The fascination of the Chinese for jade in general and for the white jade of Khotan in particular is due to the rarity and (relative) hardness of this mineral which symbolizes temporal as well as spiritual power. Like the emperor, he is considered an intermediary between heaven and the earthly world. During the ceremonies, the emperor used jade emblems of different shapes and colors. White jade was tied to the person of the emperor and his trade was a state monopoly. The emperor was the only one who could write on jade plates. More than any other stone, jade has been a symbol of power and prestige, jade plates adorning the belts of nobles and officials, and their colors serving to indicate the rank of the dignitary.

river-Hotan, Khotan

The Yarkand River


Jade pebbles on the khotan market.

Confucius speaks of jade in these terms: " Jade is precious not because it is rarer, but because the quality of the jade corresponds to the virtue of a man. It corresponds to virtues such as benevolence, wisdom, righteousness, decorum, loyalty and fidelity. Jade is soft and pleasant, just like the benevolence of a good man. Jade has a fine texture but it is solid, just like a man's wisdom and his diligent and thorough way of handling things. Although jade has edges and corners, it is not sharp and cannot hurt others. It is the same with the sense of justice and righteousness of a good man. When the jade is hung, it symbolizes a man's restraint and polite caution. When struck, it releases a clear, crisp sound, similar to the nature of music. Although jade is graceful, its imperfections are also evident but will not obscure its merits, just like the loyalty of a man without prejudice and without the need for concealment. In addition, the color of jade can be seen from all angles. Much like the reliability of a good man, his behavior is consistent with his words. Even in a dark room, he is trustworthy and cannot deceive others. The jade […], in the water, embellished the river. When it rests on the mountain, the grass becomes lush. Wherever it is found, jade has a positive effect. Likewise, the noble attitude of a good man can harmonize a myriad of things and make those around him enjoy them. People everywhere are fond of jade and it is so because they respect and admire the virtue of a man ».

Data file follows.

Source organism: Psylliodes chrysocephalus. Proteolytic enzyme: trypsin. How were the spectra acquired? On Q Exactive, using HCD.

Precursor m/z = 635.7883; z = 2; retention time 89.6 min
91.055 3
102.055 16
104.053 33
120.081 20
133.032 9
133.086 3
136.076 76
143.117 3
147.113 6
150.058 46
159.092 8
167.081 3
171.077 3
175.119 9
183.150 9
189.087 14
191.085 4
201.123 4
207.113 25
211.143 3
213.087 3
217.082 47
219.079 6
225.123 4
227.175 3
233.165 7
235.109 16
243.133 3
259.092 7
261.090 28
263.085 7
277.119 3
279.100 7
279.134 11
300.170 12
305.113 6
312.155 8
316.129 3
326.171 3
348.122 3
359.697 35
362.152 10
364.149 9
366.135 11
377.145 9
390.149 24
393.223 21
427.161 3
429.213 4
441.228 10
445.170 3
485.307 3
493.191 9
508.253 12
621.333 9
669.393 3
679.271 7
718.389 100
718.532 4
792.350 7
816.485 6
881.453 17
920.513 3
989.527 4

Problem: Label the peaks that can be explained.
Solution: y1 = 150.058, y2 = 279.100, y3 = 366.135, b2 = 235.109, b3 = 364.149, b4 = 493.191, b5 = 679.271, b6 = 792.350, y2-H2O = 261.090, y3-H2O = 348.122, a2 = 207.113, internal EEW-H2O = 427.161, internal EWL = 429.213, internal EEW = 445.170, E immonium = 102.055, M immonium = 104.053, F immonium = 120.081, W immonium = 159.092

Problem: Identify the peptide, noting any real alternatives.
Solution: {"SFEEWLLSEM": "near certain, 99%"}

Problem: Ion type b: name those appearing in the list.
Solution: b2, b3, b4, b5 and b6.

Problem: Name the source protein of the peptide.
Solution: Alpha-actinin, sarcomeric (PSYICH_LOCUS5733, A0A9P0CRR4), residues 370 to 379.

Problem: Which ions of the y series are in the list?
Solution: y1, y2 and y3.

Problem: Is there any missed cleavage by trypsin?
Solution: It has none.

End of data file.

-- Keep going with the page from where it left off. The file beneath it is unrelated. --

Jade pendant depicting a dragon. Western Han. XNIXXth century BC JC


Cicada in jade. Western Han. 2eme-1er s. BC. JC


Jade belt ornaments. Ming. National Palace Museum. Taiwan.

Jades were classified into five varieties according to their color: “ it can be white as fat, yellow as cooked chestnuts, black as varnish, red as the crest of the cock, finally green more or less dark and more or less translucent »But the carnelian is called« jade of fire » huoyu and the rock crystal "water jade", Shuiyu.
Jade has enjoyed Chinese favor throughout the centuries and is at the origin of a lucrative trade and artistic production that has not been known in the West. This explains that the caravans that passed through Khotan were buying jade that they knew could resell in China by making a comfortable profit.
The Chinese lapidaries have always preferred to use the pebbles caught in rivers with blocks extracted from the mines although they are smaller. This stone, very hard, is polished and its work is long and difficult. The artisans used quartz abrasive sand to carve and carve the jade. At 18rd s., the Qing bring in blocks extracted from the Kunlun mountains of an exceptional size, these “mountains” ranging from 1500 to 4500 kilos. One of these "mountains", carved in the city of Yangzhou, is still found in the Forbidden City in Beijing.
Following climatic disturbances that buried caravan cities in the sands, the southern route was partly abandoned in favor of the northern route, however less safe.
If the caravan route was in competition from the 14rd s. by the sea route, it was practically abandoned at 18rd s. when China started importing Jadeite from Burma.
Even today, jade objects or jewelry are sold all over China and Chinatowns around the world because the stone has kept its symbolic life-giving and fortifying principle Yang.


Archaising vase with lid. White jade. 19th s. © lyonturnbull


Work of openwork decoration. Illustration of jade work (Yuzuo tu). 1906.


jadeite incense vase. 19th c. © sotheby's